Monday, April 22, 2013

Burnout on the Autism Spectrum


I think the reason people on the spectrum are more likely to burnout has a physiological element of common sense.

A person that cannot maintain homeostasis eventually suffers health consequences both physical and mental. Some are robust, and hold out into old age. Others succumb at a very young age.


I watched people at work cruising through life with what seemed like little effort. I considered them lazy and unconcerned, but I clearly understand now, that I was the one that was over concerned and not able to relax.

Every social interaction required 100% of my attention to get it right.

I had a burnout at 21, recovered with youth and had a horrible one at age 47. It is much harder to rebuild and recover with an aging body. I think the burnout that most Autistic people experience is mental and physical burnout.

Psychological burnout can be different from physical burnout because it may not lead to all of the physical issues that are common with physical exhaustion.

My burnout started at age 45 and ended up in complete collapse at age 47. My coworkers thought I was the same as usual; but my body was going through literal hell from not being able to relax. I often wished I could run screaming from the building, but I felt like I had no option.

I think one thing that may be different about a person on the spectrum going through burnout, is they may have learned a social facade that can be carried into periods when they are horribly stressed.

Observing others through my career, most are not able to disguise this kind of distress, and they often do not receive the same demands that the hardworking dedicated worker with hidden distress receives.

It was hard for me to establish boundaries and I could have said “No” more often, but my opinion of life was one of acceptance or one to perish. It may be a harsh statement, but from my experience, I see a level of truth to it, particularly in the workplace. It is not that much different from the sociological mechanisms that are at work in the schoolyard sport of Dodge Ball.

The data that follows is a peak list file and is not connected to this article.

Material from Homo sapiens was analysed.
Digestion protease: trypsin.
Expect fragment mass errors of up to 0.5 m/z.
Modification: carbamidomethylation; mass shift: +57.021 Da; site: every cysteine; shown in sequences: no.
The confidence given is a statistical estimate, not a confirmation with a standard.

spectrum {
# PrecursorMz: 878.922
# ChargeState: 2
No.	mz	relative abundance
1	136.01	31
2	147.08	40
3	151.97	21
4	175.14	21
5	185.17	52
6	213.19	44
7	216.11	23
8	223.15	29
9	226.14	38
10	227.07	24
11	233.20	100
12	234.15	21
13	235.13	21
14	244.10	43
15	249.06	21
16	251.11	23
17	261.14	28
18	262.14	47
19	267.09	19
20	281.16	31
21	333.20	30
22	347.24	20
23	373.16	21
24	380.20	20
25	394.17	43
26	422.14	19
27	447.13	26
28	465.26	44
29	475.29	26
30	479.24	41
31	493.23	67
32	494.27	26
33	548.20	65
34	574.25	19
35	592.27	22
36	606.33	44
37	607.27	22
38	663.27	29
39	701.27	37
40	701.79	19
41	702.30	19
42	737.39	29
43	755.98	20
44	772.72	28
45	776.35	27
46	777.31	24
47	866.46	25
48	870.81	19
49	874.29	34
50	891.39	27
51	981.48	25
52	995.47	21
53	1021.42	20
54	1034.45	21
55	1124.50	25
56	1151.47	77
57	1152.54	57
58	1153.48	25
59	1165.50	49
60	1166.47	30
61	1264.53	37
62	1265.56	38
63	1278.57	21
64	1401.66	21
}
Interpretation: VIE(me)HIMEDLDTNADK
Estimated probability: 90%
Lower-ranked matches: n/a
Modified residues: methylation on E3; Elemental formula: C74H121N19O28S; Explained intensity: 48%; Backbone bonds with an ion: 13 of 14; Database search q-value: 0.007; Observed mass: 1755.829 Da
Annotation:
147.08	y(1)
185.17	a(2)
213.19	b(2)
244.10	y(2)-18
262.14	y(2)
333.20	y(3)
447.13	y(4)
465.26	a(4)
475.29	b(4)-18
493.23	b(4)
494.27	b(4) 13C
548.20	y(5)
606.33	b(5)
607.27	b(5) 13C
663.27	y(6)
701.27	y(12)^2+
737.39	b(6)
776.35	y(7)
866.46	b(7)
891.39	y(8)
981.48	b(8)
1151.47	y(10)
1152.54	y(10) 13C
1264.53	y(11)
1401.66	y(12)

If one's stress is chronic and severe, it could ultimately cause an early demise.

I did not understand how bad my stress was because my energy level was high until collapse. According to Hans Selye's theory of human exhaustion or "General Adaptation Syndrome", it is common to feel this way further into the stages of human exhaustion before collapse.

I suggest one seeks assistance from doctors, and if necessary take a leave of absence, if that is an option. If one feels like their head is going to explode, it may be a sign one’s body is providing fair warning.

Leaving work and accepting the fact that there was something wrong with me was against my nature after a life spent doing my best to fit in. This is part of the reason I stayed longer than I should have.

School and Work, the structure, routine, and stress kept me motivated all my life for productivity. I needed that stress to move forward; it kept my mind focused.

Unfortunately, the ultimate consequence of it for me, I believe, was inevitable. The link referenced below is the only one I have been able to find that gives much information on this topic as it relates to Autism. The research may be sketchy because an Autism Diagnosis in midlife is uncommon. The midlife burnout may precipitate a diagnosis for many.

I am not sure that the physiological process of burnout is different from what people who are not on the spectrum experience in today’s high stress world. Sensory issues are hard to measure, but for me, were a major issue with burnout. This may be what separates Burnout on the spectrum from Burnout off the spectrum, but I do not know how it can be measured beyond self-reports.

My understanding now from studying research is that dysfunction of the stress response and associated imbalances in neuro-hormones can actually result in sensory processing difficulties.

I think people on the spectrum experience stress over many things in life that others take for granted, so it is likely that a person on the spectrum would experience the mental and physical effects of stress more than some others.

The only solution I can see for anyone on the Autism Spectrum to avoid burnout is to manage stress the best one can, choose one’s battles wisely, when one can, and hope for the best, knowing that one’s life may ultimately depend on it.
There was an excellent discussion from people on the spectrum, linked below, from the Wrong Planet website, where people discussed this issue in detail in a demographic across the lifespan.

Several people have remarked it was very helpful for them, and I think it is worth looking at for anyone who finds one’s self on the Autism Spectrum. It also likely could be a beneficial source of information for anyone on the much larger human spectrum of life challenge.

"Invisible Sun" by The Police:


Autism:  Finding Mind and Body Balance:

Autism, the Internet and "Ideological First Identity", a Collection of Thoughts:

"AutisticS Peeks!"

It's Good

to Hear




Autistic Spectrum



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